Shot at dawn – Remembering those who bravely died as cowards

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Stephen Liddell

November 11th is Armistice Day and I thought I would write about an aspect of WW1 which is often forgotten, the sad stories of those who were shot by their own side.

Over 300 Commonwealth soldiers were shot at dawn, a euphamism for being executed by their own side with 291 of them being British, 25 Canadian, 5 New Zealanders and 4 from the West Indies.

For decades there was a campaign to have these men pardoned.  Many of them were executed due to cowardice, this being decades before the concept of post traumatic stress disorder had even been thought-of let alone become generally accepted though some more liberal carers had coined the phrase ‘Shell-shock’.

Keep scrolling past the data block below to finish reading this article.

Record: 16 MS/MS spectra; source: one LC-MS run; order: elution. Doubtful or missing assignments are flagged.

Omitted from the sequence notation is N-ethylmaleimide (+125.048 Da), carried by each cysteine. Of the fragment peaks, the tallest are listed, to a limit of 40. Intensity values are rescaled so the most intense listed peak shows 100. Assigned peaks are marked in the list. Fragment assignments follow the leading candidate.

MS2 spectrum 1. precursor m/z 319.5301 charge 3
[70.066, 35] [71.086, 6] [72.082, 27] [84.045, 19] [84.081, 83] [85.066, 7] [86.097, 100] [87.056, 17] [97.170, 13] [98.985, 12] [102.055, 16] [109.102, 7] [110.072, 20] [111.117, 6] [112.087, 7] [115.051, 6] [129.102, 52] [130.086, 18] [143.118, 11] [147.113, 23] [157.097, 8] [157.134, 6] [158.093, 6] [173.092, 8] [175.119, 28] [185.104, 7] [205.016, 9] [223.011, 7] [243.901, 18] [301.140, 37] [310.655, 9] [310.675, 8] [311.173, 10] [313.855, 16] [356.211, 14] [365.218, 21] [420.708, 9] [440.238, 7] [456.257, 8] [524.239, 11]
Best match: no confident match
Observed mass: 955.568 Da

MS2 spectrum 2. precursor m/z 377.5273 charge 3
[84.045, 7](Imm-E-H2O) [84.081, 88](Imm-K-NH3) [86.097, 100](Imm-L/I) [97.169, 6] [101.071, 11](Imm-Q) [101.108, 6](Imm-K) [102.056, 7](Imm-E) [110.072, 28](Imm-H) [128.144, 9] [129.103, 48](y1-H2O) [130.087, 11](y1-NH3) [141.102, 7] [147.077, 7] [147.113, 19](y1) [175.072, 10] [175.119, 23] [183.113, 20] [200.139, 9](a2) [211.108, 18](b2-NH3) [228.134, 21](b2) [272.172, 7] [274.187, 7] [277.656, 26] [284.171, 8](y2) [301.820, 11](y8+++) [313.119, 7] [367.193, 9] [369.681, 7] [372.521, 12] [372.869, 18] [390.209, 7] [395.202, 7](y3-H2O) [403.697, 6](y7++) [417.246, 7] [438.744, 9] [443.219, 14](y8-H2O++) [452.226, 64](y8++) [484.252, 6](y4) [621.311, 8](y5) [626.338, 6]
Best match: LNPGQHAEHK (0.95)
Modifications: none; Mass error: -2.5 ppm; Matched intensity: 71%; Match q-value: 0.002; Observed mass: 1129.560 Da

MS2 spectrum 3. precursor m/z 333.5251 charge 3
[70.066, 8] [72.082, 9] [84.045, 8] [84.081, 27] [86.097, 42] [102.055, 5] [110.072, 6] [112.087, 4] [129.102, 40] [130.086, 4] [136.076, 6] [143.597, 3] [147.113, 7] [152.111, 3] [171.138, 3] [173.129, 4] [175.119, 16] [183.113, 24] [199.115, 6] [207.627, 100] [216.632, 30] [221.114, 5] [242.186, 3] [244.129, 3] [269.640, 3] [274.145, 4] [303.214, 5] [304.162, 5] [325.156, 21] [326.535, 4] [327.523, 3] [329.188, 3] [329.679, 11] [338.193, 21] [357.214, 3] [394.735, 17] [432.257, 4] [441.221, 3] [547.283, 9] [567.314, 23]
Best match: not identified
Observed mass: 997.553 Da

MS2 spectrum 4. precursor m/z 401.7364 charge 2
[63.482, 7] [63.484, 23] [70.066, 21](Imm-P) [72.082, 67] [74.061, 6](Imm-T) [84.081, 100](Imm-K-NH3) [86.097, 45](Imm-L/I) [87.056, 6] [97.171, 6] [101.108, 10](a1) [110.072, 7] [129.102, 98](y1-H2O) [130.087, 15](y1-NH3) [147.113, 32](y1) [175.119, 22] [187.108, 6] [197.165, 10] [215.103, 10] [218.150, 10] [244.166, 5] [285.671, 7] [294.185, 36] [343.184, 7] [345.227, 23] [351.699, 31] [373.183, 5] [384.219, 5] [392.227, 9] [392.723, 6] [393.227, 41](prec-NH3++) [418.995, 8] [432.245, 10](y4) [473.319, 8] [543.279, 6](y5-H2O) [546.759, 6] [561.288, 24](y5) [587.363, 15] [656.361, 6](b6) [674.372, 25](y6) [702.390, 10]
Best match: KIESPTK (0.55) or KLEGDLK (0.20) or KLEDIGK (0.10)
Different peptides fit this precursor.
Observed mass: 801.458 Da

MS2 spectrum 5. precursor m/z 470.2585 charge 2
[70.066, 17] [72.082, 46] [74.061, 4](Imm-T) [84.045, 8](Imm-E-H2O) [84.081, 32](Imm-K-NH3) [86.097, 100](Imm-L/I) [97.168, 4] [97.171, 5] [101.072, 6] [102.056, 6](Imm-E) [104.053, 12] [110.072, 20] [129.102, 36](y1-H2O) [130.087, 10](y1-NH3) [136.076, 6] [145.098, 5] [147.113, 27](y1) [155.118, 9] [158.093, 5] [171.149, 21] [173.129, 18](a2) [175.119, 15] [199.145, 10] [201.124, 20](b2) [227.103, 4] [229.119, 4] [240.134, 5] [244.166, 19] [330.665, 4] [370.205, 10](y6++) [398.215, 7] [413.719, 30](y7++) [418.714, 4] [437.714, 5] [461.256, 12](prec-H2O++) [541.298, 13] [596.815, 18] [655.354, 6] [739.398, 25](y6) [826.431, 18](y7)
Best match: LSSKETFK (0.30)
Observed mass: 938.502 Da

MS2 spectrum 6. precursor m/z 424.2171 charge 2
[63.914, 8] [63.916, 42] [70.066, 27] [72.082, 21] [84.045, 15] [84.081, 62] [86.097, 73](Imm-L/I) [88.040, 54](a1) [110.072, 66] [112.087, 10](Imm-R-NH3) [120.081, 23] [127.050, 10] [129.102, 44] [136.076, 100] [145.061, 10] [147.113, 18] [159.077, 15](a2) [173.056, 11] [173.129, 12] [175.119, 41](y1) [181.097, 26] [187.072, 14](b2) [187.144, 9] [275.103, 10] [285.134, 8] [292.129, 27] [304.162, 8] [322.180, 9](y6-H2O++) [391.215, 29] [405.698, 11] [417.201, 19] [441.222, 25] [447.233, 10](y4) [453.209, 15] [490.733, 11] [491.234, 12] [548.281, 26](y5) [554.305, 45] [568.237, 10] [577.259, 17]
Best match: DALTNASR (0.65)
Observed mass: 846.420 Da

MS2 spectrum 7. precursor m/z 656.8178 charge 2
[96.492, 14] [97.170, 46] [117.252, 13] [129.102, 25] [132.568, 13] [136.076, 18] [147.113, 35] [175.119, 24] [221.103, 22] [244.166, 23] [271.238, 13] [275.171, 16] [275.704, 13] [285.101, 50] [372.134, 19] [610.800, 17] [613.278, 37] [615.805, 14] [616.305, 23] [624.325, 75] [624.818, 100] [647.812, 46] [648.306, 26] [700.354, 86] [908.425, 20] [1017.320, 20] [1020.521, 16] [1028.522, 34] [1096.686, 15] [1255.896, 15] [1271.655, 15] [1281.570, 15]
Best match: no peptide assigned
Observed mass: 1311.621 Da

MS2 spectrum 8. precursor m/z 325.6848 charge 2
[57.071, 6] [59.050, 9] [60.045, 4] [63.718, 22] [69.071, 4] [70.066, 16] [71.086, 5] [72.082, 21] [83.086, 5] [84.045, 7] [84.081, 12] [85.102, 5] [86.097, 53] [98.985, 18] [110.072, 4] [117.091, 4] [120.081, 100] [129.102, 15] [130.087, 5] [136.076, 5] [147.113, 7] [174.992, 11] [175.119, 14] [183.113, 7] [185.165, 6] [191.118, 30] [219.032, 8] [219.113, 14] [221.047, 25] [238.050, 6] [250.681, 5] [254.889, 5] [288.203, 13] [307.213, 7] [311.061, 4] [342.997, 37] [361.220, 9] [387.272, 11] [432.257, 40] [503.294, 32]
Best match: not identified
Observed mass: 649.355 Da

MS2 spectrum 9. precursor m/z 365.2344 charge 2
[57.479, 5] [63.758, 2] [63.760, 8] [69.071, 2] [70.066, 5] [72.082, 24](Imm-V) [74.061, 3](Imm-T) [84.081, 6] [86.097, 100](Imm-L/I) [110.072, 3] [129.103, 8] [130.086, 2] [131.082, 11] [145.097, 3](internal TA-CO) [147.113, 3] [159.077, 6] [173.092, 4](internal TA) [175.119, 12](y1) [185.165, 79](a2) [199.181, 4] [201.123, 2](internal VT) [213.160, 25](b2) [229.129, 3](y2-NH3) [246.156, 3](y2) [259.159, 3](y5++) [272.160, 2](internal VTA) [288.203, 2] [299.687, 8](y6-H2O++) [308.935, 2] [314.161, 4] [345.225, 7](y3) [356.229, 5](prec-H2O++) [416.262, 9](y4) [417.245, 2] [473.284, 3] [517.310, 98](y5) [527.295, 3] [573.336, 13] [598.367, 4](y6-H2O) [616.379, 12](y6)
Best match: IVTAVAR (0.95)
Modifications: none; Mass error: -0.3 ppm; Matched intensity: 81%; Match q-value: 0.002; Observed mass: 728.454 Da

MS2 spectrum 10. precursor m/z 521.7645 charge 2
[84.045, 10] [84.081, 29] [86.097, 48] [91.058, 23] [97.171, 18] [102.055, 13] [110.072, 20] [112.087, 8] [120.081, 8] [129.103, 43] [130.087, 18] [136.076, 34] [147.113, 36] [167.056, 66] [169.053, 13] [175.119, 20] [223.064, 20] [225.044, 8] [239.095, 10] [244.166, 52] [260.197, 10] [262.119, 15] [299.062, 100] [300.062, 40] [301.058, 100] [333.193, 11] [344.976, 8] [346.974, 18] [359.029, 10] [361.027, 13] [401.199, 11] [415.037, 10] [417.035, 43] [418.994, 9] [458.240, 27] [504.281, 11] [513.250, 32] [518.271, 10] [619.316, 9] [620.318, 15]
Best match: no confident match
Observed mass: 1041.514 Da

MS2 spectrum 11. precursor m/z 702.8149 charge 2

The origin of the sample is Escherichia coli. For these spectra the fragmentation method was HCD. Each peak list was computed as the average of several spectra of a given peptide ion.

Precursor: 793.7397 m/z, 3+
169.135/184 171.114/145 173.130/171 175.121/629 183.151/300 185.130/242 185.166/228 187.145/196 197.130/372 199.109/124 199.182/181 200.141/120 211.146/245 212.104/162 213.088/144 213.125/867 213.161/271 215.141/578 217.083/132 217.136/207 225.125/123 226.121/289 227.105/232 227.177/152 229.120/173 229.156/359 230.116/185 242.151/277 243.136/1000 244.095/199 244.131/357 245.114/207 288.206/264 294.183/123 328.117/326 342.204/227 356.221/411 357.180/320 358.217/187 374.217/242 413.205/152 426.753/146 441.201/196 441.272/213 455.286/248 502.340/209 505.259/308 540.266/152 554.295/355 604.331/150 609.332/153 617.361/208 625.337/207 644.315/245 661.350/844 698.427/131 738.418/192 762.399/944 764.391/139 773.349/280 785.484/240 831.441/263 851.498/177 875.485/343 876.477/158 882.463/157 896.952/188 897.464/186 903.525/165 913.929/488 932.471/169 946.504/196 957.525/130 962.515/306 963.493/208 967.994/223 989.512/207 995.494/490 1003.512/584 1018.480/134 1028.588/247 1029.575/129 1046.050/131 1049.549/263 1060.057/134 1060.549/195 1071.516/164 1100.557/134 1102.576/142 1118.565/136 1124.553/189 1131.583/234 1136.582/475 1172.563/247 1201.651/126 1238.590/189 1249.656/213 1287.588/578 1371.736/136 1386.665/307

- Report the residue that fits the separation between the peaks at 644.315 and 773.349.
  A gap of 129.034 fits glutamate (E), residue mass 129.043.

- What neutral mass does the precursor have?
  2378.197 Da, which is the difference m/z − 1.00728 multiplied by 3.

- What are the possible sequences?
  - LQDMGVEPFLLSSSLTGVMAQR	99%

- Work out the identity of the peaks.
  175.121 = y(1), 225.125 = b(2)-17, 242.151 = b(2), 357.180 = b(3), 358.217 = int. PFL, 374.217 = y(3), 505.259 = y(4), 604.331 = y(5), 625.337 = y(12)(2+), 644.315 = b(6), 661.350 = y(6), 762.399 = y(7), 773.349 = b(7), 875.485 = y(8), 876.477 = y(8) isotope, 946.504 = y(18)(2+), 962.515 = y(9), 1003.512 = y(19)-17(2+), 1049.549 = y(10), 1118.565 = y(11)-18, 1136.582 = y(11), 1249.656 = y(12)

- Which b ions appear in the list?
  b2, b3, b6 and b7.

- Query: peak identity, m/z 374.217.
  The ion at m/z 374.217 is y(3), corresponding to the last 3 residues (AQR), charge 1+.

Men who had become empty shells and gibbering wrecks would go through a trial where the conclusion was almost known in advance.  No sympathy was shown and the suffering and mental anguish they must have gone…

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2 thoughts on “Shot at dawn – Remembering those who bravely died as cowards

    Lynette d'Arty-Cross said:
    November 11, 2015 at 3:32 pm

    A good reminder.

    Like

    patriciaruthsusan said:
    November 12, 2015 at 3:26 pm

    Thank you, Jo, for sharing this piece with us. —- Suzanne J.

    Like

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